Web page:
Overnight stop: The Black Bull, 27 High St, Balsham, Cambridge CB21 4DJ
Other Routes Touched: Icknield Way Walking Path, Greenwich Meridian Trail, Harcamlow Way, Lark Valley Path, The Great Barrow Walk, Angles Way, NCN 11, 12, 50, 51
Distance: 87 miles / 141 km. Elevation: + 1768 / - 1823 m

Post-Camino withdrawal symptoms were kicking in and the wife was away for the weekend. A new adventure was needed. My "Adventure Ideas" folder is constantly overflowing so there was no danger of lack of inspiration. This time my completer-finisher urge took over: I needed to finish the Icknield Way.

I had already walked the first 30 miles from Ivinghoe Beacon to the Northern edge of the Chilterns at Pirton. There was still another 87 miles to go and the rest of it was relatively flat. This would be a cycle trip rather than another walk. Pirton is a really good place to start the cycle trip as the Icknield Way walking path and riding trail intersect here. The Chilterns Cycleway also passes through it.

Having snuck in the Dunstable Downs parkrun (also on the Icknield), I met my friend Brian at 10:30. Brian joined me on the previous 20 miles at Christmas and also featured in my Peddars Way adventure a few years back. It seemed only right that he join me on the route that connects the two.

Day 1 was straight-forward, passing through small Hertfordshire towns and villages. Pubs on the route were few and far between, although I'm sure we could have found more with some minor diversions. The first pub we found was in Melbourn, 20 miles in. We were glad we stopped for lunch as we wouldn't pass another one for another couple of hours.

We were following the GPS route linked from the Icknield Way Trail site. It was accurate except for one short stretch when you hit the A505 South of Melbourn. The path through a field must have been blocked since the GPX file was created so we needed a diversion. The simple workaround is to take a left on the A505, then first right at Flint Cross and you're back on track.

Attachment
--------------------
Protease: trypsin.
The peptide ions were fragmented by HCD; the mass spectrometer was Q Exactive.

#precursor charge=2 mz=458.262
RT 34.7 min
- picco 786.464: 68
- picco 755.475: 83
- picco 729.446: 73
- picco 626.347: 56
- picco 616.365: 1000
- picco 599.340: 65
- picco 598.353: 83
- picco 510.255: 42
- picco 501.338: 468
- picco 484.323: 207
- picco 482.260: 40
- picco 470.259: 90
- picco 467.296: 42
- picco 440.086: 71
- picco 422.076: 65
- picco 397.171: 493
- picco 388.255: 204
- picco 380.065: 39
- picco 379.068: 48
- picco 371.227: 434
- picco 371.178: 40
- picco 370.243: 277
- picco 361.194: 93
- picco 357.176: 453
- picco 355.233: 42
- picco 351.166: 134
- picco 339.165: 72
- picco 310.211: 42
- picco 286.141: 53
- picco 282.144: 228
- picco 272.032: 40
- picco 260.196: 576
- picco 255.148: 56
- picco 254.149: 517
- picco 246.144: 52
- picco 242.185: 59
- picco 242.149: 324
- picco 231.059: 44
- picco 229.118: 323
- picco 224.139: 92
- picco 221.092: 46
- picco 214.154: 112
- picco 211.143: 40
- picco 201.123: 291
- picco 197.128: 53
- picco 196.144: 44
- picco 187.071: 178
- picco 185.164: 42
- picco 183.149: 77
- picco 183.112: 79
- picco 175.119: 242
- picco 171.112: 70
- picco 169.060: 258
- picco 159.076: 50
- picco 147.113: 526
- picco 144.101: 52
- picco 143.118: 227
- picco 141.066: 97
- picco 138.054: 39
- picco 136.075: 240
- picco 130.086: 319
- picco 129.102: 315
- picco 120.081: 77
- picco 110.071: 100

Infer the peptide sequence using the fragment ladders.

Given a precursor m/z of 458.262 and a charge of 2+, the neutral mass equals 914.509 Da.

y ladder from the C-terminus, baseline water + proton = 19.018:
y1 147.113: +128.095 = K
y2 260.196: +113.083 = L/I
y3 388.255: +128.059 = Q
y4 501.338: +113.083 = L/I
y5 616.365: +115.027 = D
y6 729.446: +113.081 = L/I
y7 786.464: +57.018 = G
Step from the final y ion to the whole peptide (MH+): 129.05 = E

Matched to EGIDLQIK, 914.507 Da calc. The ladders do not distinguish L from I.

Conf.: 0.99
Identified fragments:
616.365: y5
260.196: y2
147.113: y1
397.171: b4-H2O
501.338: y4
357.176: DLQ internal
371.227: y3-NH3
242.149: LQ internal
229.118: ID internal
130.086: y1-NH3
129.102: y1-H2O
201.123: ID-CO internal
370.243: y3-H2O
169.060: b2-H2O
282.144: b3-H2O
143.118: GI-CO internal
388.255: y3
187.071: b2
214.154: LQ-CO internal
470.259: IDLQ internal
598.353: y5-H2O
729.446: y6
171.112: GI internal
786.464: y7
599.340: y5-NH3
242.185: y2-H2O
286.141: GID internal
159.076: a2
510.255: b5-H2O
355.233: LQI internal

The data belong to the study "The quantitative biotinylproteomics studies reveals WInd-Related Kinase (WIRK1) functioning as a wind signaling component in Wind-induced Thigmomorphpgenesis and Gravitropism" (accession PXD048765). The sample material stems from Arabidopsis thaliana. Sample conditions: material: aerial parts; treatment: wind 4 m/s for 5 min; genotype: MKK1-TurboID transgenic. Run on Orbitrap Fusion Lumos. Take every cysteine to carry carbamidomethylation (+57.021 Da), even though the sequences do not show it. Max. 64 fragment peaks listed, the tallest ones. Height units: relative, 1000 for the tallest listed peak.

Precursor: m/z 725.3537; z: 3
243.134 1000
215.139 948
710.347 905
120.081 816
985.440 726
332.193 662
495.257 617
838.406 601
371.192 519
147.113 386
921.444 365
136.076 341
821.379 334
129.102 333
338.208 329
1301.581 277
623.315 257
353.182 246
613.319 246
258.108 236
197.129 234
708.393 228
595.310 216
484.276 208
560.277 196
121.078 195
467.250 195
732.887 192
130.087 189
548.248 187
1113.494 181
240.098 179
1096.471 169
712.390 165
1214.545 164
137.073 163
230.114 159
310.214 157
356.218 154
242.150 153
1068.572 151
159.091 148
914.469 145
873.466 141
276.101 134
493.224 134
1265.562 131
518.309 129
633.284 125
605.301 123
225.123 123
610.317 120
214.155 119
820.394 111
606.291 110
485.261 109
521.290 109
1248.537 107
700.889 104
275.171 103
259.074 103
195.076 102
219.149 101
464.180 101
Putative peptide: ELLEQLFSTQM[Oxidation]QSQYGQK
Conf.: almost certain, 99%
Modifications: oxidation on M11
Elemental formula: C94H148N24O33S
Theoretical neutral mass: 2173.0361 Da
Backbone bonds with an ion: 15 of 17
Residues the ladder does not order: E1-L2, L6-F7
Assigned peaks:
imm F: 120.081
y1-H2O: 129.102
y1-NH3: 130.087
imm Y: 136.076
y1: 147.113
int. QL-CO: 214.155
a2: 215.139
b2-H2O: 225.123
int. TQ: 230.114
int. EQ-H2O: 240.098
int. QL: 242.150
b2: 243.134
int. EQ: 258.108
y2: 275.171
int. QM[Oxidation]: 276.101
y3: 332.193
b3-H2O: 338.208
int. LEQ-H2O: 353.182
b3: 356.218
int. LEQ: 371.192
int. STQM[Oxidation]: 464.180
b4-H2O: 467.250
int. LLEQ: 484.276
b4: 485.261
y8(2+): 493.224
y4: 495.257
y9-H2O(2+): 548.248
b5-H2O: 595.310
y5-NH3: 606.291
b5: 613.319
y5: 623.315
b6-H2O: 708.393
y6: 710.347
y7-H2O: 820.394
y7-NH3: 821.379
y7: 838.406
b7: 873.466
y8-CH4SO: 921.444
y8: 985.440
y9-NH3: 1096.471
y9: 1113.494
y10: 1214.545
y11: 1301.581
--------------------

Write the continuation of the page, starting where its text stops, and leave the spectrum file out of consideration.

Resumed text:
The weather was perfect for cycling except for a 30 minute downpour about an hour from our overnight stop. We hid in a pub until it stopped and cancelled our plans to go into Cambridge for the evening. All we wanted to do now was get to our hotel and find ways to dry us and our clothes. The Black Bull at Balsham is a great overnight option. It's more or less half-way and there's few alternatives. As it happens it's a really nice place. We got dry very quickly by sitting in front of the open fire with a few drinks while we waited for dinner.

The morning of day 2 was lovely. The misty morning soon became sunny with clear skies. This was Cambridgeshire with long straight, flat stretches of road that helped us get a few miles under our belt. The final 20 miles were really tough. We were now in very rural Suffolk and spent most of the time on sand and gravel farm tracks. We made very slow progress all the way to the end point at Knettishall Heath.